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California Transparency in Supply Chains Act Disclosure

Cargill’s purpose is to nourish the world in a safe, responsible and sustainable way. We aspire to be the most trusted source of products and services across the agricultural, food, industrial and financial markets we serve. We have 155,000 employees in 70 countries who strive to feed the world in a responsible way and improve the communities where we live and work.

Cargill respects internationally recognized human rights throughout our own operations, supply chains and the communities where we do business. We take guidance from international standards and declarations, including the United Nations Guiding Principles on Business and Human Rights (UNGPs), the International Bill of Human Rights and the International Labor Organization Fundamental Principles and Rights at Work. As a signatory company of the United Nations Global Compact, we also are committed to promoting human rights. In accordance with these frameworks, we undertake due diligence and risk assessments, and take action to remedy issues where identified in our workplaces, supply chains and extended communities.

This disclosure offers examples of verifications, audits, certifications, internal accountability, and training that Cargill deploys to help ensure that the goods we sell are not produced by workers who are enslaved, coerced, or otherwise forced into service or who have been the victims of human trafficking. More information is available at each embedded link within this disclosure.   

Code of Conduct and Commitment on Human Rights

Since our company was founded in 1865, we have acted on the belief that doing the right thing sets the foundation for long-term success. Cargill’s Code of Conduct outlines our company’s ethical and compliance standards for conducting business. Our Code is grounded in our seven Guiding Principles, which serve as the foundation for the behaviors expected from all our employees in all parts of the world.

Cargill’s people are our greatest asset. We provide an equitable, safe and supportive workplace. Every employee receives an introduction to the Code of Conduct and Guiding Principles, which is followed by regular training to help ensure that employees’ actions align with the company’s commitments on business conduct and human rights.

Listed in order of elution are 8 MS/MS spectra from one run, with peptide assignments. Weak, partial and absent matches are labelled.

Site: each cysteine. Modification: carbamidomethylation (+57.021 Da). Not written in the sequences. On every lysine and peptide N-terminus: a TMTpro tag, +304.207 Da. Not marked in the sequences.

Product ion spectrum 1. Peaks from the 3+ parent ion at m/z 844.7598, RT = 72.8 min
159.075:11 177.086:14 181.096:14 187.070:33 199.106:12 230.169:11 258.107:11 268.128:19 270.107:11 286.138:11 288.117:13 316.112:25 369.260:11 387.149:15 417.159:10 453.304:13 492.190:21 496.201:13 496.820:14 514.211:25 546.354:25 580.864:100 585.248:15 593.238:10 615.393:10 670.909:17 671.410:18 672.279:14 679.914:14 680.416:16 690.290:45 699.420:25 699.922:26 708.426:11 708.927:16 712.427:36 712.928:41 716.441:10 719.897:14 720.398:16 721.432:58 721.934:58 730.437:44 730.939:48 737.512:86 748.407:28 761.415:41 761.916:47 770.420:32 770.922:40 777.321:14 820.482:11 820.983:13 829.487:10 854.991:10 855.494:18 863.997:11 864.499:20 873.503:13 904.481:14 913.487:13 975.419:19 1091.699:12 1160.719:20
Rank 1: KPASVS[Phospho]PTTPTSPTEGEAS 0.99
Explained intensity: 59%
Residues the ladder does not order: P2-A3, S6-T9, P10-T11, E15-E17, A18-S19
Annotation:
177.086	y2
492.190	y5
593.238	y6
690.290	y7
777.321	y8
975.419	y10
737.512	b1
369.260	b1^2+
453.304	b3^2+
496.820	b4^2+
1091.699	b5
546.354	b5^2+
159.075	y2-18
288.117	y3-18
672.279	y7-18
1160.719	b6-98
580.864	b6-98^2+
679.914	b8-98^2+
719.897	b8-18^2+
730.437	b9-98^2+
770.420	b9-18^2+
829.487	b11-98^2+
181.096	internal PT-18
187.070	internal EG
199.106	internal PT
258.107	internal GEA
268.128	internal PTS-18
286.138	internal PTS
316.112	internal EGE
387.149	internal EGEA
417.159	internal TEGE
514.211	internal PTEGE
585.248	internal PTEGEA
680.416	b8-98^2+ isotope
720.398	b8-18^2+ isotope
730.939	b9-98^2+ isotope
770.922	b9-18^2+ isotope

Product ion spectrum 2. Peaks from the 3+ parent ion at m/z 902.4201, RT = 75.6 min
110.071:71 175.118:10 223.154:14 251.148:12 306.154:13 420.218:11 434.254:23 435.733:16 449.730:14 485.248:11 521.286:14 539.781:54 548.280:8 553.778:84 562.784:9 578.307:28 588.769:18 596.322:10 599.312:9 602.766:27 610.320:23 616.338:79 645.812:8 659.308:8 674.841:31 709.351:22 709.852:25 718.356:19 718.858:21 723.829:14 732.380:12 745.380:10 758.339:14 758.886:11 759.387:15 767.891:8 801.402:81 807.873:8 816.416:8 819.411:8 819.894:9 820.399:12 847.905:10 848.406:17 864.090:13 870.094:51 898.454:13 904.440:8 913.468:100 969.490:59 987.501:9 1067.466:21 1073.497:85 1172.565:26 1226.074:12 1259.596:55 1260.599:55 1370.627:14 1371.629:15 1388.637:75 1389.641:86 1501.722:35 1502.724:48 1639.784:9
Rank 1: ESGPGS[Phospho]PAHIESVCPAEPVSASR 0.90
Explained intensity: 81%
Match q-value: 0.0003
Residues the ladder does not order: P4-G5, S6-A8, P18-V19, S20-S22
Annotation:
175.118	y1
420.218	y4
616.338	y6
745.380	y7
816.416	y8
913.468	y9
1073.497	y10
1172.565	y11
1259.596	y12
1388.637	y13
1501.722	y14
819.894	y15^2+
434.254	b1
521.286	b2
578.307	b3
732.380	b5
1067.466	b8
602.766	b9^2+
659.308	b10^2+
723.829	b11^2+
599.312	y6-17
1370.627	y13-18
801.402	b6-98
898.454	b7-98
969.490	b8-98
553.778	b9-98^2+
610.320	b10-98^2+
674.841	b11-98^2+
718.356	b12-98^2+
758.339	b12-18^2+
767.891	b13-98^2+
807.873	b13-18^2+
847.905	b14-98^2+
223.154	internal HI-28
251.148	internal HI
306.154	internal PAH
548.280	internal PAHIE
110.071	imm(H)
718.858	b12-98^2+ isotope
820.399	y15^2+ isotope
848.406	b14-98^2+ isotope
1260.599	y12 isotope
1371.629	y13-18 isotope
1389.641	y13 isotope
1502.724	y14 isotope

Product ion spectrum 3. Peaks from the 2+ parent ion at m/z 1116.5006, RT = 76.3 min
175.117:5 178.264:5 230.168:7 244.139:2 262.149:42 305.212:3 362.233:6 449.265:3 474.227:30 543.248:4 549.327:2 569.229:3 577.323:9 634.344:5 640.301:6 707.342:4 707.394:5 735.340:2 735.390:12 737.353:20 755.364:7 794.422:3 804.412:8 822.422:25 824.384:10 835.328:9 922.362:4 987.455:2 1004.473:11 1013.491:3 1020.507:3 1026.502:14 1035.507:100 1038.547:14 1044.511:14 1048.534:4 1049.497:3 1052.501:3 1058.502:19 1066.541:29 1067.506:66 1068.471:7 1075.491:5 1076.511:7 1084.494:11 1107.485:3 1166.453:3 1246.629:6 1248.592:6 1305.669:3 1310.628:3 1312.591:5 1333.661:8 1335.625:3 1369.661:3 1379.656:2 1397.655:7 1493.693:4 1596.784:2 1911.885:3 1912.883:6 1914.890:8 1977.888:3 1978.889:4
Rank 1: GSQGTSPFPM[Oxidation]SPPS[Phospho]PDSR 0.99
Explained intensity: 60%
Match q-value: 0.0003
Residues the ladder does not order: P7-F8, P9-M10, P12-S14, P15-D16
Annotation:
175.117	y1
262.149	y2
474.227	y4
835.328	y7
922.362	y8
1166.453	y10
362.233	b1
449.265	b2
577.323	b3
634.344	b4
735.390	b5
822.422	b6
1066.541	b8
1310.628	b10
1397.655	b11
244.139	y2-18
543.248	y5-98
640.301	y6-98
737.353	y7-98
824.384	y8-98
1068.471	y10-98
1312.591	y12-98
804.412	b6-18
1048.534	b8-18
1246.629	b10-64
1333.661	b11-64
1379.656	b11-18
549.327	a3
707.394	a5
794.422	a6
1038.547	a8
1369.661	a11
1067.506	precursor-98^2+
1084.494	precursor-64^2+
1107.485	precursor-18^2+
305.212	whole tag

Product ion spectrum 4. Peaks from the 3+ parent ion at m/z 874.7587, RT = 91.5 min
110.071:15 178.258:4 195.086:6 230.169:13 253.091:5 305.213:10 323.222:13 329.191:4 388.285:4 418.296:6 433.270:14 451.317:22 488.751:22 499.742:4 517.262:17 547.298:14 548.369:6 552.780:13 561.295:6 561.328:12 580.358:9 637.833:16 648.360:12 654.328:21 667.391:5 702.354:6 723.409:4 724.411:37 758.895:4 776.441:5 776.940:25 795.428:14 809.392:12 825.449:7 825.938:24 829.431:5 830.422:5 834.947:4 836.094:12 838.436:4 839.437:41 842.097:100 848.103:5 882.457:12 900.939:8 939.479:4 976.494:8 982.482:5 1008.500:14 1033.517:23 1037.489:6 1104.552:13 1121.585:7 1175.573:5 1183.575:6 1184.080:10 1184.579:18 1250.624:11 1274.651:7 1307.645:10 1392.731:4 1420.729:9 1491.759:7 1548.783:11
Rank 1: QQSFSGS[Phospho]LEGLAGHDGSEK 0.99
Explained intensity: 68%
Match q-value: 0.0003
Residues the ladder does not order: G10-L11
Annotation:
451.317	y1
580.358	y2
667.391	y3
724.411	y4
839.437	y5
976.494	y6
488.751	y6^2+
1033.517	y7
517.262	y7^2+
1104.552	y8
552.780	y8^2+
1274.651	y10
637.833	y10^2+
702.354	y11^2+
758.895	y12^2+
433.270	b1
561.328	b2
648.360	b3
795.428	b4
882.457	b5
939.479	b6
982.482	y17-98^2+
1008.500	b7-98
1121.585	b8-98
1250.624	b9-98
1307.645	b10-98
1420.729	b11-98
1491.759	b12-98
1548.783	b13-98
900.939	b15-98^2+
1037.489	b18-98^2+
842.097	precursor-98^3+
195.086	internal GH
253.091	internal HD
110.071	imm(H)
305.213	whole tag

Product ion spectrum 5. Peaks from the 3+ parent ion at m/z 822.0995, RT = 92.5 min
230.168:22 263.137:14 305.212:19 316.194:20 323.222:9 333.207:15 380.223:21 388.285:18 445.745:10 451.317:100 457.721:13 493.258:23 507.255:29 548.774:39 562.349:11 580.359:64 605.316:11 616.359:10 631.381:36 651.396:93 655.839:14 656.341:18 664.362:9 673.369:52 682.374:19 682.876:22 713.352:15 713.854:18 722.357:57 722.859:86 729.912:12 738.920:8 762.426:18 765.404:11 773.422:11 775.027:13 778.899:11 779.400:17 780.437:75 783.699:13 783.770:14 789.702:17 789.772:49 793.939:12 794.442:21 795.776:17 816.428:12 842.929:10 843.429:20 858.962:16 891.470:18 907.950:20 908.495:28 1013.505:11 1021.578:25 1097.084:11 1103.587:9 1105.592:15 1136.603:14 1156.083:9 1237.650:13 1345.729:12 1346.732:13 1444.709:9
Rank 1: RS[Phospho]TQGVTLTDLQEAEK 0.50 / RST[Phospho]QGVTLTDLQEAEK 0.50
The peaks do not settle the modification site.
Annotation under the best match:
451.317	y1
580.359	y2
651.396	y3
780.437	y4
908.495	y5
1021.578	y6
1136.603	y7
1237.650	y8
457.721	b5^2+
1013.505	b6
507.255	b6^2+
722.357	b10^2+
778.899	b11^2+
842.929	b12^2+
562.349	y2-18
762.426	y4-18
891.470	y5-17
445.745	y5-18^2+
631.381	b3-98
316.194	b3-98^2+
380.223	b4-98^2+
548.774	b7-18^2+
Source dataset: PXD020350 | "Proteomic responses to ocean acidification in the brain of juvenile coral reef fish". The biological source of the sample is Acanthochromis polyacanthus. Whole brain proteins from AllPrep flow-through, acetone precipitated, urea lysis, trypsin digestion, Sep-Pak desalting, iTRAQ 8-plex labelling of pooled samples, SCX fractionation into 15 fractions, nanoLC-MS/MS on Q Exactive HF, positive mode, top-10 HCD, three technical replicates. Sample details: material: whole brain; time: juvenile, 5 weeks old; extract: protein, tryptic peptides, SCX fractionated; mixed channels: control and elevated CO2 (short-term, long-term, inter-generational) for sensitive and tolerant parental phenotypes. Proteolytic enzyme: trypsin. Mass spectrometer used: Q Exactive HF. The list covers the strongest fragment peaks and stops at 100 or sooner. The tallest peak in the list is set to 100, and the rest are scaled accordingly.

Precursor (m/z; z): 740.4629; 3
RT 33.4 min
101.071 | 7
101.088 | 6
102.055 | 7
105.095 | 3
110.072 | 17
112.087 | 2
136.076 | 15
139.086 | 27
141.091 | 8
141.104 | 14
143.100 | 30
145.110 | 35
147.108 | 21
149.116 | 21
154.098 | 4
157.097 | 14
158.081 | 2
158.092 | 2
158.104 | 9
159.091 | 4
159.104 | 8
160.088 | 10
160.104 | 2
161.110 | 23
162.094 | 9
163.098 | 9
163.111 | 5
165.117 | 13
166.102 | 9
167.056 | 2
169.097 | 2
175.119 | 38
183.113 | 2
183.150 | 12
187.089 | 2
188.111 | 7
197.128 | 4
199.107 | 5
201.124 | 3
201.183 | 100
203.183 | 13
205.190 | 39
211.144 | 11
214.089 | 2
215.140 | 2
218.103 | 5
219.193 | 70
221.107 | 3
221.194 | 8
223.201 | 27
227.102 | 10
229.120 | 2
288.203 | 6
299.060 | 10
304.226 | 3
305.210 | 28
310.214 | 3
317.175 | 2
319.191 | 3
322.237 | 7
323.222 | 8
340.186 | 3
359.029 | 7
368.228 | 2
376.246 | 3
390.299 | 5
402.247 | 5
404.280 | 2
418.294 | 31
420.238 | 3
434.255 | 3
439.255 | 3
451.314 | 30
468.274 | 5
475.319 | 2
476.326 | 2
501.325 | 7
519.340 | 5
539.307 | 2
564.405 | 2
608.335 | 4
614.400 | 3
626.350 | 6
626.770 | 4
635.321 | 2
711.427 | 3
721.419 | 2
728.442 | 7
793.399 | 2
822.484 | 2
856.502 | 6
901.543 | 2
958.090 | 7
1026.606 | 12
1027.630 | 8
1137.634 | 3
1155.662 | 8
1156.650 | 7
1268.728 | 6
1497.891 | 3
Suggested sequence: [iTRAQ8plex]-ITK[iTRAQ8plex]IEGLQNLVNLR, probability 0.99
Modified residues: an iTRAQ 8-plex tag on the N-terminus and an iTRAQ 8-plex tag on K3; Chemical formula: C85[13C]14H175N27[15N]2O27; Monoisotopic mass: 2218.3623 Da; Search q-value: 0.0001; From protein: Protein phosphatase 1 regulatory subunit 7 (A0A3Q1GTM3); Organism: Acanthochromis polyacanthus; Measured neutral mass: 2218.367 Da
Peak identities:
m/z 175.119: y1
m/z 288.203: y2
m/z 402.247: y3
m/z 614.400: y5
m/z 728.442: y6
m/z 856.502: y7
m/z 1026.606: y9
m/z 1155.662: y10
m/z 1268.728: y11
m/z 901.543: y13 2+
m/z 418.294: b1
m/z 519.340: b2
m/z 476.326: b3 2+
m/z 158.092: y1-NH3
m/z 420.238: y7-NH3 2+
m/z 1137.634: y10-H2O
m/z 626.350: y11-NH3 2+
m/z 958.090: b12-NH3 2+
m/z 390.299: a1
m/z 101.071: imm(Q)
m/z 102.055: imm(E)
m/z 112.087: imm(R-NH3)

Our Commitment on Human Rights further frames and articulates Cargill’s approach and standards across our diverse business lines. Cargill does not use or tolerate the use of human trafficking, forced labor or child labor. In particular:

  • the recruitment, harboring, transportation, provision, or obtaining of a person for work or services through force, fraud or coercion for the purpose of involuntary servitude or slavery;
  • any work or service not of free will, exacted under threat of penalty, including practices such as restricting movement or imprisonment, withholding wages or identity documents to force a worker to stay on the job, or entangling workers in fraudulent debt;
  • any work or service by children exposing them to risks that can harm physical, mental or educational development.

Migrant or temporary foreign workers are accorded treatment and protection equal to other workers. We support the UN Sustainable Development Goals’ ambitions to promote decent work for all around the world.

Operating responsible supply chains

Supply chains supporting the global food system must be sustainable – balancing the needs of today with the needs of future generations. We can achieve Cargill’s purpose only by working closely with our Suppliers. Our Supplier Code of Conduct explains how we expect farmers, producers, manufacturers, and others to work with us to fulfill that purpose – ethically and in compliance with applicable laws. Our Supplier Code of Conduct extends our seven Guiding Principles into the supply chain and is translated into nearly thirty languages. We believe this joint commitment to ethical conduct and integrity is a strong foundation for trusted business relationships that create shared value.